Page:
This is especially the case when large amounts of money are being staked, increasing the potential for a massive ‘high’, but also makes the ‘low’ feel worse when it comes. Feelings of loss and despair following a gambling spree can lead to greater desires to gamble straight away in order to try and get back on a ‘high’. However, by continuing to gamble, any negative feelings will only get worse.
The impact of these highs and lows on your mental health can be significant. Studies show that brain chemistry and cell structure can be changed by this type of exposure. The system of ‘rewards’ in the brain can be affected: where previously you might have found pleasure in other activities such as food or sex, you may now find that these don’t hold so much appeal.
The good news is that studies have shown that brain chemistry can be rebalanced, and everyday life can start to feel good again. Finding ways to change your relationship with gambling and getting the right support for yourself can begin this process.
It is important to speak to professionals if you are worried about the impact of gambling on your mental health. Your GP may be the first person you talk to, and they may refer you to specialist services if they feel this will help. If you are not registered with a GP, you can find one local to you at www.nhs.uk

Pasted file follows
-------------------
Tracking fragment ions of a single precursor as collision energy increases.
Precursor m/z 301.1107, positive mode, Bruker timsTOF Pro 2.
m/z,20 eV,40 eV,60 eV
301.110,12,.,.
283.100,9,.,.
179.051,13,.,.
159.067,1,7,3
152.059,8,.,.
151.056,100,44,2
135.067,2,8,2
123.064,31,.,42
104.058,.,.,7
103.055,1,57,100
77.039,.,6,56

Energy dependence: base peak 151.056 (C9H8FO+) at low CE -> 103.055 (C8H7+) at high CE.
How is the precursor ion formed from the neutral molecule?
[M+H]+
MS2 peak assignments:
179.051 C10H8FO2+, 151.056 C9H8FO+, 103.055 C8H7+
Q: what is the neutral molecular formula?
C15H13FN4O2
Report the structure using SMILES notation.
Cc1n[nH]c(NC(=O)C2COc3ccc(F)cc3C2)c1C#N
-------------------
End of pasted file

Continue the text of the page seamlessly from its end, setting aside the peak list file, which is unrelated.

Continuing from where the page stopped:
If you are concerned about your gambling, GamCare has a range of help, advice and support services. To discuss this further, talk to our Advisers now.
Gambling and suicide
Research has shown a link between gambling harm and thoughts of suicide – more than double the amount of people affected by gambling harms say that they have considered taking their own life compared to those who are not affected by gambling.
Often a downward spiral from gambling can continue unchecked for a long time. Feelings of isolation can grow and it can seem as though there is no way out.
If you have self-harmed or had suicidal thoughts or feelings, it is really important to seek professional help as soon as possible because in extreme circumstances, gambling can kill. Having said that, there is hope. Support usually helps reduce suicidal thoughts and treatment for gambling problems is very effective.
You can speak to your GP or find NHS support, or you may find the following links useful.
Don't wait until it seems like life is not worth living. There is help available and you are not on your own.
Samaritans: 116 123 (24-hours) or www.samaritans.org
Maytree: a charity supporting people in suicidal crisis in a non-medical setting in London. If you, or someone you know, could benefit from a one-off stay in a safe and confidential space, call 020 7263 7070 or email [email protected]. Visit www.maytree.org.uk for more information.
Rethink Mental Illness: 0300 5000 927 (Mon-Fri, 10am-2pm) or www.rethink.org
Campaign Against Living Miserably (CALM) – For men aged 15-35: www.thecalmzone.net
Bipolar UK: www.bipolaruk.org
Mind: 0300 123 3393 (Mon-Fri, 9am-6pm) or www.mind.org.uk
The Mental Health Foundation: www.mentalhealth.org.uk
YoungMinds: Parents’ helpline 0808 802 5544 (Mon-Fri, 9.30am-4pm) / www.youngminds.org.uk
Papyrus: HopelineUK: 0800 068 4141 or www.papyrus-uk.org